Identify a chief scientist who will be responsible for making onboard decisions related to samples, particularly regarding prioritisation of samples during onboard processing. This will be particularly helpful during busy periods with multiple back-to-back deployments. For 24-hour operations, a second-in-charge must also be identified to cover alternating shifts.
Confirm sampling design meets survey objectives, is achievable with planned equipment and time, and has been communicated to all key scientists and managers. See Chapter 2 for further details on sampling design.
Address fine-scale variation and the need for replication in survey sampling design. Although replication should be considered in sampling design among all platforms (Chapter 2), it is particularly important for grabs and box corers due to the large potential variation in biological and environmental variables across metres to centimetres that may preclude the detection of changes over time (Rogers et al. 2008). Each box core or grab deployment should be treated as a discrete sample (i.e. sub-dividing sample is not replication, nor is the aggregation of samples representative). In addition, the type and size of bedforms present should be considered in the assessment of replicates. For example, a grab may land on the crest of a sand wave, thereby returning a sample that is not representative of the variability of the seafloor at the sampling site. We recommend at least three replicate deployments be undertaken at each station (e.g. Long and Poiner 1994) to enable the quantification of fine-scale variation. When this is not be feasible (e.g. in deeper waters with long deployment times, priority to maximise spatial extent of sampling area), replicates should be collected from a sub-set of stations (e.g. Przeslawski et al. 2013) or appropriate geostatistical methods must be used to estimate grab-to-grab variance (Diggle and Ribeiro 2007).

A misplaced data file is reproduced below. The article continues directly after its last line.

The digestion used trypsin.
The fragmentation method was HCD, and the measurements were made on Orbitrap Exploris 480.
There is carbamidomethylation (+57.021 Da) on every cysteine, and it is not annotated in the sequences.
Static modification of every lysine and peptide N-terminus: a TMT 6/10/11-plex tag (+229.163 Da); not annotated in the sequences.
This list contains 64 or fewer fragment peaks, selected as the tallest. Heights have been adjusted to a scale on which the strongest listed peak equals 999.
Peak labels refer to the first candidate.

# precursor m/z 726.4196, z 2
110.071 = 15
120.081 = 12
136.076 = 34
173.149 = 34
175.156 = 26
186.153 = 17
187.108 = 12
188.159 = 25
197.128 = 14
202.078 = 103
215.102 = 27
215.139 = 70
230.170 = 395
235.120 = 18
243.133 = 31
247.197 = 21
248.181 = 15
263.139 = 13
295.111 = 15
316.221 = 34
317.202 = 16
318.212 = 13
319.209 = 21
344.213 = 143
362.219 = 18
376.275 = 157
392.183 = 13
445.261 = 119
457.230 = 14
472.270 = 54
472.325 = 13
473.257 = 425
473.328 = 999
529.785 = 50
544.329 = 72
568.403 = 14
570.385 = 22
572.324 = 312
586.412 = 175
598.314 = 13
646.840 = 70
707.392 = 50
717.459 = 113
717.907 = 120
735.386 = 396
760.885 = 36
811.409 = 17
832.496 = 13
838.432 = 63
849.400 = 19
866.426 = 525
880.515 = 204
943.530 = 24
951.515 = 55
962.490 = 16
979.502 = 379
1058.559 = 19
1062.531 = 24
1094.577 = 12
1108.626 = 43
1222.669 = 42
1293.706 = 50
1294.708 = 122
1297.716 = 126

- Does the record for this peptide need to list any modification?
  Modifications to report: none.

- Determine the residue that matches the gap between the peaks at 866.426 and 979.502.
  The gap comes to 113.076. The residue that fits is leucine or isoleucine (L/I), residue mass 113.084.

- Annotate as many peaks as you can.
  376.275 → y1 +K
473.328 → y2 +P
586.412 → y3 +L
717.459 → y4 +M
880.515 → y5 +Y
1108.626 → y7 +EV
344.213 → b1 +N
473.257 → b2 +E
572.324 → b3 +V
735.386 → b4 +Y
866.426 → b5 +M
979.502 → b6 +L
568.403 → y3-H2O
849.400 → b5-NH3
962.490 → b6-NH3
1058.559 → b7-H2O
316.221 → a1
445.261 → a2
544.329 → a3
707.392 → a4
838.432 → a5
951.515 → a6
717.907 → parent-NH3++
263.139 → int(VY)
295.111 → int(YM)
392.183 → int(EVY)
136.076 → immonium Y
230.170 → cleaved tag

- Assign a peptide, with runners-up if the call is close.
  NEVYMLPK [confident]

The most appropriate grab or box corer must be identified to suit the vessel, environment, and scientific objectives (Rumohr 1999). Although this Field Manual does not require equipment that preserves the integrity of sediment samples (e.g. multicorer), the use of such equipment may be necessary if a marine survey has scientific aims complementary to the monitoring program (e.g. characterising infauna or geochemical variables through the vertical sediment profile (Eleftheriou 2013)). The results of some sedimentological and geochemical analyses are sensitive to the manner in which the original samples are collected, handled and stored. Ideally, marine sediment collection for the assessment of sedimentology and biogeochemistry should be carried out avoiding any unnecessary manipulation of the sample that could preclude identification of the surface layers. In order to concurrently acquire the fundamental data identified in this Field Manual (biology, sedimentology, biogeochemistry), the chosen grab or box corer should sample an area of the seafloor at least 0.1 m2 and be able to penetrate 5-10 cm into the sediment (Rumohr 1999, Bale and Kenny 2005). To maintain consistency between sites and repeat surveys, only the top 2 cm should be sampled for sedimentology and biogeochemistry; if the sample is disturbed such that the top 2 cm cannot be identified, we recommend redeploying the gear.